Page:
RunKeeper Visualisations

My last post described how I’m using the Twitter API to receive tweets off the live stream.

Since then, I’ve used the API to filter for tweets containing the #runkeeper hashtag, and used that to scrape the user’s activity from the RunKeeper site (including the GPS points from the user’s exercise). I’ve stored that information in a MongoDB, which has allowed me to do some simple visualisation:


The above video (best played at 720p) shows activities plotted against time of day (the sun overhead in the video indicates midday for that region).

I haven’t charted this to confirm, but to my eyes it looks like amount of exercise activity peaks around sunrise and sunset, with almost none at night time (which isn’t really a surprise).

For the curious, this is what the colour of the dots indicate:

let createSphere (latitude:float) (longitude:float) (activityType:string=
    let color = match activityType with
                | "RUN" -> "Red"
                | "WALK" -> "Green"
                | "BIKE" -> "Blue"
                | "MOUNTAINBIKE" -> "Orange"
                | "SKATE" -> "Yellow"
                | "ROWING" -> "Cyan"
                | "HIKE" -> "Brown"
                | "OTHER" -> "Black"
                | _ -> "Black"
    String.Format(spherelatitudelongitudecolor)

On a local scale, the actual GPS traces are of interest:

uk2

Activities are present in the more-populated regions of the UK. The blue and orange traces indicating cycling and mountain biking activities are clearly visible.

NOTE: if you think the map looks weird, it doesn’t have the usual aspect ratio – I’m not using a Mercator projection do plot the points, but am simply plotting the longitude and latitude linearly.

On an even smaller scale, landmarks around London are visible:

uk3

longoogle

The GPS data contains altitude information, so there are more interesting visualisations that could be done, including generating contour plots. Also, the above only contains three days worth of data – with a larger data set it would be possible to plot to determine whether activities peak on a weekend etc.

Implementation

Acknowledgements:

The 3D plot of the globe was drawn using POV-Ray. The 3D globe model was from grabcad, with the converted to a POV-Ray model using PoseRay.

The UK outline was obtained from the NOAA.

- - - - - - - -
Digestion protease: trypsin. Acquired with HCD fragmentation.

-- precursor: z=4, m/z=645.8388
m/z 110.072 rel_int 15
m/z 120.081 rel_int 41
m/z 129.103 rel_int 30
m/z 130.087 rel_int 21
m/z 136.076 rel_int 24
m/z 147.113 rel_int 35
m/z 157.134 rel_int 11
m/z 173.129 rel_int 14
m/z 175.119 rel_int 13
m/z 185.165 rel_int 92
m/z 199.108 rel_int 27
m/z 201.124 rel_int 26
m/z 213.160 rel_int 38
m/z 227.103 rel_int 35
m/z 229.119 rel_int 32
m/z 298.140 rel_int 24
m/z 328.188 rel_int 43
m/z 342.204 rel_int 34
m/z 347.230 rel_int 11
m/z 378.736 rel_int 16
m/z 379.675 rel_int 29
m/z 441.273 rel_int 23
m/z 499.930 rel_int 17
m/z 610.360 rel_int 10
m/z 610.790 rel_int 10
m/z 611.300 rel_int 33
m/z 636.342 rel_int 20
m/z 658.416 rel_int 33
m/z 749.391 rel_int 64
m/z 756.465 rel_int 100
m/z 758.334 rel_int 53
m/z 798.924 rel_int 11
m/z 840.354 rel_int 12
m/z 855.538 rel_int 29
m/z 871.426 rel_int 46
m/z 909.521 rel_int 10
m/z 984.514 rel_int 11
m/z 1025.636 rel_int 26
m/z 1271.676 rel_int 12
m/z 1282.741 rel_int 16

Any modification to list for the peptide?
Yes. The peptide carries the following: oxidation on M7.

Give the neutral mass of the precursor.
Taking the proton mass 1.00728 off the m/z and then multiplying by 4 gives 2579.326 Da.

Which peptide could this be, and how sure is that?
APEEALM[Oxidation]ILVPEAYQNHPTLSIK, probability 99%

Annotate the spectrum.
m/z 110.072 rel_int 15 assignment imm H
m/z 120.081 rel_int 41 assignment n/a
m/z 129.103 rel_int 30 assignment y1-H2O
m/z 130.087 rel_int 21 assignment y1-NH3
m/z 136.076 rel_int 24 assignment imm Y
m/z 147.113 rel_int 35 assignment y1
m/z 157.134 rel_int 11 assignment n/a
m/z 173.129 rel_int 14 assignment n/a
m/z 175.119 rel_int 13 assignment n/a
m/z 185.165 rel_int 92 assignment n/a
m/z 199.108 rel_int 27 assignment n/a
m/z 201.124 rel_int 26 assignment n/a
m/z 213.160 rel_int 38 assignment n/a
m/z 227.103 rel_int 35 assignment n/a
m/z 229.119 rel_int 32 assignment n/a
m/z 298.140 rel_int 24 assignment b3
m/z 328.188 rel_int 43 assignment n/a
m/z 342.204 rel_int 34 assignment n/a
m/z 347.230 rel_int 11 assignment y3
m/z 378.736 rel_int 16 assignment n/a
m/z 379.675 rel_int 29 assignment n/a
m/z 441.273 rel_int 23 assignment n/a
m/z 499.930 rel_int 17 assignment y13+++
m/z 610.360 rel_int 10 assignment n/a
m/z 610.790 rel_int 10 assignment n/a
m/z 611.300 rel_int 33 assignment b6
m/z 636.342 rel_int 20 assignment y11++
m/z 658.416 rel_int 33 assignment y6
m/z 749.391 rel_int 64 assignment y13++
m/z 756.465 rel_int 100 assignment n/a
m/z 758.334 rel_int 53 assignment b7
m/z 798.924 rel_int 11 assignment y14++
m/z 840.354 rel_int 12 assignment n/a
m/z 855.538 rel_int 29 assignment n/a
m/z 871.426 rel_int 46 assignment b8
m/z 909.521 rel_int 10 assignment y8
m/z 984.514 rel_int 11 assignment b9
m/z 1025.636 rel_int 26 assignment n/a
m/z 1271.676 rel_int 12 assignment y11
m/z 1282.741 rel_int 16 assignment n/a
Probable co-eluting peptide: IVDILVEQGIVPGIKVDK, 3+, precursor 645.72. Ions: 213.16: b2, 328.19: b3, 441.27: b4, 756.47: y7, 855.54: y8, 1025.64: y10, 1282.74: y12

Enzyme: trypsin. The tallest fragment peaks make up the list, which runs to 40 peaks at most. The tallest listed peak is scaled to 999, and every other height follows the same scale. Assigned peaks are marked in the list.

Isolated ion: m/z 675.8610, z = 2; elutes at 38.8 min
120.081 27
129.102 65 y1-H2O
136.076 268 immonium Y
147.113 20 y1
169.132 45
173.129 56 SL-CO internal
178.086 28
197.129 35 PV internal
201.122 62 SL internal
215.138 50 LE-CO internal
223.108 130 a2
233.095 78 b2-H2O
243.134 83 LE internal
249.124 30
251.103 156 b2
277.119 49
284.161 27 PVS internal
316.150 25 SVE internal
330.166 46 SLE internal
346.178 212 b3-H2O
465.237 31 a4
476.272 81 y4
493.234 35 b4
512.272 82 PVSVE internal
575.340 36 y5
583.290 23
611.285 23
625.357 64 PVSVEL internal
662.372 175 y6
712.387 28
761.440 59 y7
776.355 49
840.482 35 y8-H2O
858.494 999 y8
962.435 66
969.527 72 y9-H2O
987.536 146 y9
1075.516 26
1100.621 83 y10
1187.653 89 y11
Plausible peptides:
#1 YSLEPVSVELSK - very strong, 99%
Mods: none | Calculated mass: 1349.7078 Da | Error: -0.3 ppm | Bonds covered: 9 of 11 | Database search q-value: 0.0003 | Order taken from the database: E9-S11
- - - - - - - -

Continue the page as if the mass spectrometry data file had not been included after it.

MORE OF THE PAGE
The code was implemented in F# (which was a pleasure to get back to after the C++ I’ve been doing recently). I did try the MongoDB.FSharp library to store my data records, but they failed to deserialise from the database. In any case, I wanted more control over the data types saved (I wanted to store the GPS data as GeoJson3DGeographicCoordinates, with the first point stored separately as a GeoJson2DGeographicCoordinates with an index on this value). I could have created .NET classes and used the BSON serializer, but it seemed more effort than writing directly to the DB (and this is about the only time I’ve seen the benefit of C# implicit conversions, but I can live without them in F#).

Why use the Twitter API, and why not scrape the RunKeeper site directly? That’s because of times – the RunKeeper website displays the activity time, but it is displayed in local time, and it’s not clear whether that’s in the user’s timezone, or the timezone of the activity. It seems cleaner to instead assume that the tweet has been posted as soon as the activity is finished and store that time as UTC (this assumption may of course not be true, but the results seem realistic).

Show me the Code!

The code’s not in a bad shape, but I would like to tidy it up a little before releasing it into the world. I’m busy with other things at the moment, but if I get much interest I can go ahead and do that…

1 thought on “RunKeeper Visualisations”

  1. Gary, that's awesome.

    One thing I was thinking about the tweet time. It probably makes sense that people finish the run and it gets shared straight away (I haven't used RunKeeper for ages). But is it also possible people do a run, then they get home and sit down to do some social media stuff, so the activity bursts in the morning and evening reflect the spare time people have to put into twitter?

    I guess it comes down to how easy RunKeeper makes it to tweet. If you finish an activity and it tweets it automatically, then I think your assumption is pretty sound.

    How long did it take you to write all this?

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